Worldwide, aquaculture provides for more than half of the fish we consume, with about 85 to 90 percent of fish consumed in the United States being imported, according to the Michigan Aquaculture Association. While past aquaculture production in Michigan focused on fish for use as bait, pond stocking and fee fishing, the association believes the future growth of the state's aquaculture industry is in production of fish for human consumption.

"About 86 percent of aquaculture comes from Southeast Asia, and 60 percent comes from China, alone," Vogler said. "About one percent of global aquaculture comes from the United States. That could be dramatically expanded with Michigan."

The largest producer of rainbow trout in the world is Chile, where they are raised within large net cages, or net-pens, in the sea. In the United States, about three-quarters of rainbow trout production comes from Idaho. In all, the United States produces about seven percent of the world's trout, with about 15 percent of that exported. 

Vogler said he hopes to see an expansion of aquaculture. However, efforts by some aquaculture proponents in the state, including the Michigan Farm Bureau, were thwarted last year, in part by an opinion published by Michigan Attorney General Bill Schuette that found aquaculture isn't legal in the state's Great Lakes under current law.  

At the center of the issue is the desire to use "net-pen" farms, which would keep potentially hundreds of thousands of fish in underwater nets or solid-structure cages that function as pens within to raise fish. The pens are anchored to the bottom of the body water and may float near the shore or be located further off shore and reachable by boat. 

Proponents of the facilities say Michigan's waters of the Great Lakes would provide an ideal location for such operations, and would do so with a small carbon footprint. They further claim expanding aquaculture could produce up to $100 million and 1,500 new jobs over the next decade, focusing on trout, shrimp and tilapia.

Opponents of expanding aquaculture to include net-pen farms say job and revenue productions are vastly overstated. Further, they say there are too many risks involved to open the Great Lakes to such operations. Those risks include waste produced by fish that could impact water quality and the ecosystem of the lakes, as well as the possibility of escapes of fish that could wreak havoc on existing habitat.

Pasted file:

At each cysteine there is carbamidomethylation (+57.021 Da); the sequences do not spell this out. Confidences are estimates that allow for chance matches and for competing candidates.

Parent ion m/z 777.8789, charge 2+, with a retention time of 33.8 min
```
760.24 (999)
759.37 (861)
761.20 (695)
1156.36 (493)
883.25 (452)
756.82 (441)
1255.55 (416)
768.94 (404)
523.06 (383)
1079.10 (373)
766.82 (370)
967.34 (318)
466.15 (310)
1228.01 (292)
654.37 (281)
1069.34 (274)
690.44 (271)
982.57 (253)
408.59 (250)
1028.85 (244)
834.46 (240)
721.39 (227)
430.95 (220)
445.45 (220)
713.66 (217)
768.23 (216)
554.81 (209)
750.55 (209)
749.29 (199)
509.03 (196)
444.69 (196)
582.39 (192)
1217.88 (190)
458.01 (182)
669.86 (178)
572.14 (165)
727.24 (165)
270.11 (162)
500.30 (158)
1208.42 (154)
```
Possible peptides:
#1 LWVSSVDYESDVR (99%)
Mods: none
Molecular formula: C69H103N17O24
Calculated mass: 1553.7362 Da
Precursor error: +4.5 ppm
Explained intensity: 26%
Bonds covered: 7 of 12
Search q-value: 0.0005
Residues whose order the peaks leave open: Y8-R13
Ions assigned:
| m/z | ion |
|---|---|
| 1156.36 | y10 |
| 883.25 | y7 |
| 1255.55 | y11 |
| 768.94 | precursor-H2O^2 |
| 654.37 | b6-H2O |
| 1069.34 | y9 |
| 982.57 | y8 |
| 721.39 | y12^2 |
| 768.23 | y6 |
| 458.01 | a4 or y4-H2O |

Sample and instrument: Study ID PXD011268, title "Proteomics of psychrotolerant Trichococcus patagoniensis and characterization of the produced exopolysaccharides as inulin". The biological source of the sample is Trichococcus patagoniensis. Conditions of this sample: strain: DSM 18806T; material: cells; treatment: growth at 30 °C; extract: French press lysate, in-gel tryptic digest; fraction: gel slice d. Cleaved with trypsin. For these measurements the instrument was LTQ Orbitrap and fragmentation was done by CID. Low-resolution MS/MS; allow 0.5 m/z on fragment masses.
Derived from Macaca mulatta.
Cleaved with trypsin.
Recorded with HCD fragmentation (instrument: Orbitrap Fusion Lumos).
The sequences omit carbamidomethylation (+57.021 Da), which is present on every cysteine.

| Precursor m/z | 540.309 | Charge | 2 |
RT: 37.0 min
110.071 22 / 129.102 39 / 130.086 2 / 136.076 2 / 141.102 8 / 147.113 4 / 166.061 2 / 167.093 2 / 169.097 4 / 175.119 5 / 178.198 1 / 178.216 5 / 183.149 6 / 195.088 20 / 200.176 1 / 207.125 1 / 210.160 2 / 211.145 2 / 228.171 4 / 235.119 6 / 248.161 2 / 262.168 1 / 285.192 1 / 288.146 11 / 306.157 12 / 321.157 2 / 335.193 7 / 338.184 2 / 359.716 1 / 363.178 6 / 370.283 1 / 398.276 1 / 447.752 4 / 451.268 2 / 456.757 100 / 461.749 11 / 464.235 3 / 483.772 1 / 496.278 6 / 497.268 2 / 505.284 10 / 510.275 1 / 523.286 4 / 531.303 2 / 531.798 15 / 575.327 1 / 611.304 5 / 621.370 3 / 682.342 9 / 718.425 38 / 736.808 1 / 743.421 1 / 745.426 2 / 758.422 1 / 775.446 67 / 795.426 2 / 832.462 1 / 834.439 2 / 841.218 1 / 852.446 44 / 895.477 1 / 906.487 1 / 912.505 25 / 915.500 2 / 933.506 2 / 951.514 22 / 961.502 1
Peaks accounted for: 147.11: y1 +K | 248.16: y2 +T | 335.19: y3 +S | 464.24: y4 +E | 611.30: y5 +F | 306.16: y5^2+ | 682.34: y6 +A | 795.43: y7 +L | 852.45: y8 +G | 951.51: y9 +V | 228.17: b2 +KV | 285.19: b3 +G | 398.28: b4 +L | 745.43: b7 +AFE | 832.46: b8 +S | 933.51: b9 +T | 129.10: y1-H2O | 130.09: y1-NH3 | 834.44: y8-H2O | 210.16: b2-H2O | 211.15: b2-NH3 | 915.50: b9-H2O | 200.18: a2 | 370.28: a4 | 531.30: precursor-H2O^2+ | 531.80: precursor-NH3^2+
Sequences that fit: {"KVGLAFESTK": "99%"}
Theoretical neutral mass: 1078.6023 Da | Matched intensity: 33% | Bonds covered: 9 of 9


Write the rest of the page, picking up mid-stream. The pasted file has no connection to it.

A push for expanding aquaculture in Michigan came in December of 2014, when two concept proposals for possible commercial net-pen operations came to the attention of the Michigan departments of Agriculture and Rural Development, Natural Resources and Environmental Quality. The plans included fisheries in northern Lake Michigan, near Escanaba in the Little and Big Bays de Noc in Michigan's Upper Peninsula, and another for northern Lake Huron, in the lower peninsula in Lake Huron, near Alpena and Rogers City.

The push was the first from fish farmers to expand open net-pen facilities in Michigan's portion of the Great Lakes, while similar farms have been operating in northern Ontario in Lake Huron, in the Georgian Bay area, for more than two decades. Those include facilities operated by Coldwater Fisheries, which was planning to invest $1.2 million for farming and processing facilities.

To weigh the potential positive and negative impacts of the fish farms, the three state agencies, collectively referred to as the Quality of Life departments, formed a multi-agency panel to weigh in on the proposals. The panel released six reports, including one science-based review, one regulatory-based review, three economic-based reviews and one report focusing on stakeholder input.

The final conclusion published in March of 2016, was that the agencies didn't recommend pursuing commercial net-pen aquaculture.